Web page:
“This meta-analysis of 26 studies of music interventions provided clear and quantitative moderate-quality evidence that music interventions are associated with clinically significant changes in mental HRQOL,” write the researchers.

“Additionally, a subset of 8 studies demonstrated that adding music interventions to usual treatment was associated with clinically significant changes to mental HRQOL in a range of conditions.”

At the same time, the researchers point out that there was substantial variation between individuals in the studies regarding how well the various musical interventions worked – even if the overall picture was a positive one. This isn’t necessarily something that’s going to work for everyone.

Click here to read the full article on Science Alert.

Mental Health Providers Are Busier Than Ever. Here’s How to Find One.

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person in front of a computer looking up mental health providers

By 

Finding a therapist — let alone one who is a good fit — can take time and determination, especially during the pandemic, when many therapists report they cannot keep up with demand and must turn away patients.

When The New York Times surveyed 1,320 mental health professionals in November, nine out of 10 therapists said the number of people seeking care was on the rise. During a Senate committee hearing in February to address the nation’s growing mental health and substance abuse problem, Senator Patty Murray of Washington noted that nearly 130 million Americans live in places with less than one mental health care provider per 30,000 people.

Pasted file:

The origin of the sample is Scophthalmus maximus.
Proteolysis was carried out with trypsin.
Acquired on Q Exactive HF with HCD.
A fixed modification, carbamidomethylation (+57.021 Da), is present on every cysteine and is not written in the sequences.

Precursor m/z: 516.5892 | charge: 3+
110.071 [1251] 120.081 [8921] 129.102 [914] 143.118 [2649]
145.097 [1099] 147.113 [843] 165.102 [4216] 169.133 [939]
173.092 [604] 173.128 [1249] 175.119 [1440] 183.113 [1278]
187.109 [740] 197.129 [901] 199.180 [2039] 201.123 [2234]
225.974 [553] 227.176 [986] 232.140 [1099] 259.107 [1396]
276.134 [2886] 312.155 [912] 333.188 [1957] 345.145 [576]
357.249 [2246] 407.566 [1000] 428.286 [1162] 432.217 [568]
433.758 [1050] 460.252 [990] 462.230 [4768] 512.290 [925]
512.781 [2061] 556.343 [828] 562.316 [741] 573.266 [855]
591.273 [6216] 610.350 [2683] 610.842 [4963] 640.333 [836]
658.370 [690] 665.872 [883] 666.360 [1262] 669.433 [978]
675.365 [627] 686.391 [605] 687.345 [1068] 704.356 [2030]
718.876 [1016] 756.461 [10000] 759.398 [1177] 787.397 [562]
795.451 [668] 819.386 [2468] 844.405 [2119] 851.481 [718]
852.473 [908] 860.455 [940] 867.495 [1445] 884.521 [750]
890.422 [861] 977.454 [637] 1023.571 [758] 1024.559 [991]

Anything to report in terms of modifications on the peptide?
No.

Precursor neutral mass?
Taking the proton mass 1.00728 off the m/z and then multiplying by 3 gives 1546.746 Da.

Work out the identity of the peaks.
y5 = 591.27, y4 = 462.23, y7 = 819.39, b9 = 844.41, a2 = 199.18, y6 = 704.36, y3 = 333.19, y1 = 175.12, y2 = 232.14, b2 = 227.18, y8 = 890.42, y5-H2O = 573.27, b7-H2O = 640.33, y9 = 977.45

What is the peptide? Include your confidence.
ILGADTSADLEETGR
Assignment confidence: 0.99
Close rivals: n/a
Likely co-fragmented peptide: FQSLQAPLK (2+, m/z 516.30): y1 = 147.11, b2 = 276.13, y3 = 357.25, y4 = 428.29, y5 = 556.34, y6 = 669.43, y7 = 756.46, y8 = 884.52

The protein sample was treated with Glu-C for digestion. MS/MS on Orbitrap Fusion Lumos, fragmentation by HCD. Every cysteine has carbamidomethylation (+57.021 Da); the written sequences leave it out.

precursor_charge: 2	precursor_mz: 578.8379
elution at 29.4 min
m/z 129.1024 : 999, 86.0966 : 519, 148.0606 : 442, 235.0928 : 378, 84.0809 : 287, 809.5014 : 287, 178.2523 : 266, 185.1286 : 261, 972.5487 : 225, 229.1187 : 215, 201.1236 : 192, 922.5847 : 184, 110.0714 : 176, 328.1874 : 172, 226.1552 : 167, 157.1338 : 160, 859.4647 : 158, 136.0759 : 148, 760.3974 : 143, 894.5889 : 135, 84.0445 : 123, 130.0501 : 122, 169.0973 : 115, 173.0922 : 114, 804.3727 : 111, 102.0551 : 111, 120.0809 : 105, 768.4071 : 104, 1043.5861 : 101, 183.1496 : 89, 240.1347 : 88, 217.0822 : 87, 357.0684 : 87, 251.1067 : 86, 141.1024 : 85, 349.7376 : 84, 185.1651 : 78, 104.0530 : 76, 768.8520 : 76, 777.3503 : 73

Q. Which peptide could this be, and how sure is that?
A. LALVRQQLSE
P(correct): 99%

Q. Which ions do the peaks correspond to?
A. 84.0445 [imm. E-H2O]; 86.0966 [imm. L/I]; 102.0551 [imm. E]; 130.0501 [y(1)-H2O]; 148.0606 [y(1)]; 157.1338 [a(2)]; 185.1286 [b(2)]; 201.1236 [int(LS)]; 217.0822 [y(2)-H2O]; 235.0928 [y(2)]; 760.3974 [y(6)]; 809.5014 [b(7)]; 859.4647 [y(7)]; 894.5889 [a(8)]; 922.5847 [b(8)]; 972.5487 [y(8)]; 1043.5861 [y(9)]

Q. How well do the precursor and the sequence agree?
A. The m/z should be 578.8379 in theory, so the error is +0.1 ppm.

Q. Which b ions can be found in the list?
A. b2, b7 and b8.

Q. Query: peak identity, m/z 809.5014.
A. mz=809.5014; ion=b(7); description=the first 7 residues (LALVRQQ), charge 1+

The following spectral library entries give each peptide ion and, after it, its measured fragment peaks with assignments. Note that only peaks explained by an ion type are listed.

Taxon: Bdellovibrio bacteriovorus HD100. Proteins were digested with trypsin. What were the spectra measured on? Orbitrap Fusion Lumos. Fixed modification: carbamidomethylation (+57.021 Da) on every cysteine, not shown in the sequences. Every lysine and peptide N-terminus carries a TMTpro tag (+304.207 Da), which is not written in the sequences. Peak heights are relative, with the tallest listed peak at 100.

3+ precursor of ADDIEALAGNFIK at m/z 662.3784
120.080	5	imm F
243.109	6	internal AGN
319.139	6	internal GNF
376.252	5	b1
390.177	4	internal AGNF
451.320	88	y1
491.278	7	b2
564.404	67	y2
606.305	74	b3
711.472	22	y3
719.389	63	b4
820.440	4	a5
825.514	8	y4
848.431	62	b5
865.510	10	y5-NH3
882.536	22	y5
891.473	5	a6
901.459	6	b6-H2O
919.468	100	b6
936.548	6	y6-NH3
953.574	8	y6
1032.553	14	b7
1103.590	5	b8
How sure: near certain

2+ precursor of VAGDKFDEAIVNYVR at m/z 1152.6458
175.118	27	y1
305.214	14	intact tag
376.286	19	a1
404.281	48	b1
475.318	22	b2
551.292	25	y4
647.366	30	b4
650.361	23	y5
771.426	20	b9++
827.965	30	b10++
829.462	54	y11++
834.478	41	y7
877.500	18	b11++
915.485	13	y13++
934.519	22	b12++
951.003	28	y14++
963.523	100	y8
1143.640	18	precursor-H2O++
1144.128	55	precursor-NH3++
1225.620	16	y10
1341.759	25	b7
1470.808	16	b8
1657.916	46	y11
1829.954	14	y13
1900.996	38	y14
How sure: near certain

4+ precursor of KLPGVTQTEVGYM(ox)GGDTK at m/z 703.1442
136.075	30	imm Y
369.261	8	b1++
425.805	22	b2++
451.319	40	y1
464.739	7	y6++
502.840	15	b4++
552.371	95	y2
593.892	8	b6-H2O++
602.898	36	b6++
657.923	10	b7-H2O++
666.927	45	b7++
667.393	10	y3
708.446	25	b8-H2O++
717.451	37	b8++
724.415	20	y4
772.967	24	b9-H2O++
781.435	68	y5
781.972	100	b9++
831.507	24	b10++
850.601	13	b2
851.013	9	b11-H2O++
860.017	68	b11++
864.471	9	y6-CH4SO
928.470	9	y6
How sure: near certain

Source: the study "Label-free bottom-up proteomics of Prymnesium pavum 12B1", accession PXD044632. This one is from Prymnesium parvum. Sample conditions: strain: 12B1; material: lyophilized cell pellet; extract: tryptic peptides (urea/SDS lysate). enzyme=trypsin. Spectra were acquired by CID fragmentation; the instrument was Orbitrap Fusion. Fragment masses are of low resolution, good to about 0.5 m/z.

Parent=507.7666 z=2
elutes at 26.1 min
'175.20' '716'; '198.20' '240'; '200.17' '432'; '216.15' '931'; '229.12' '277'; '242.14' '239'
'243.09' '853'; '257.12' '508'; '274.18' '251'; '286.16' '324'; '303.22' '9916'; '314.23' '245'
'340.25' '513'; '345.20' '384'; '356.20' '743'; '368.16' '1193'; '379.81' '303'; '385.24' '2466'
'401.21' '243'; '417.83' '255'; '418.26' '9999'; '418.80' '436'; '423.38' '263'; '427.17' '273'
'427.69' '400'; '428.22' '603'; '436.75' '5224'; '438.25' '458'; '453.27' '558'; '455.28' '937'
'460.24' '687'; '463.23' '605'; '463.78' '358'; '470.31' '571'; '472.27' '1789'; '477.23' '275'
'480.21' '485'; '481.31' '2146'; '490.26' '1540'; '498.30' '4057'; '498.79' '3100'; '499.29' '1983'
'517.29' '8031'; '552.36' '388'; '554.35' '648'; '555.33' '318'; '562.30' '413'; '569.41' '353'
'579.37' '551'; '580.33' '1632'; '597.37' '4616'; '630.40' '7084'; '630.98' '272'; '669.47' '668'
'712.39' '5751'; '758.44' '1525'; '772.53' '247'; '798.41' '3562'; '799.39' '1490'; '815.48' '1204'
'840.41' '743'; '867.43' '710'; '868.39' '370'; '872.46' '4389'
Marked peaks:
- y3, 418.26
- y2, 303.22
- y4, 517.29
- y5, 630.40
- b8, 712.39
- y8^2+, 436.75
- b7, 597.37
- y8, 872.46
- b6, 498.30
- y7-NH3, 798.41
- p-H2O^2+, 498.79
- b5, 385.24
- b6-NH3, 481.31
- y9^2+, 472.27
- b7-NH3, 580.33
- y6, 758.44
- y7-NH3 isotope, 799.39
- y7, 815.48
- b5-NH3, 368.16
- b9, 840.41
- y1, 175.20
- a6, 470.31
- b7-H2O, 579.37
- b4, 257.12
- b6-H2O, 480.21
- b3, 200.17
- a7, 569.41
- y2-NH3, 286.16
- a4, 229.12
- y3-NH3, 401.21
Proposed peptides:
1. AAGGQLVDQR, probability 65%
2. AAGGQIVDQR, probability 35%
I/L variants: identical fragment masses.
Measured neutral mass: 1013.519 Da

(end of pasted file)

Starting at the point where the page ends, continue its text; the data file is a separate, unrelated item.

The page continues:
Even therapists can have trouble finding help. Thomas Armstrong, a clinical psychologist in eastern Washington, waited more than a year to get treatment for his youngest child, who was 2 when they started searching. And it took more than two years to get the treatment that proved most beneficial, found only after he tapped into his academic network through Twitter.

“All the stars had to align for me,” he said.

If you are looking for a mental health care provider, don’t give up — there are several strategies that can help.

Phone a friend.
For some people — like those suffering from a debilitating bout of depression — the thought of spending weeks or months searching for a therapist can seem overwhelming.

“It’s not something you’re doing wrong — it’s that the system is inherently broken and it needs fixing,” Jessi Gold, a psychiatrist at Washington University in St. Louis, said.

If you don’t have the energy to get started, ask a friend or family member to help you contact providers and set up an appointment, Dr. Gold suggested. It is “one of the best ways that people who care about you can help with your mental heath,” she added.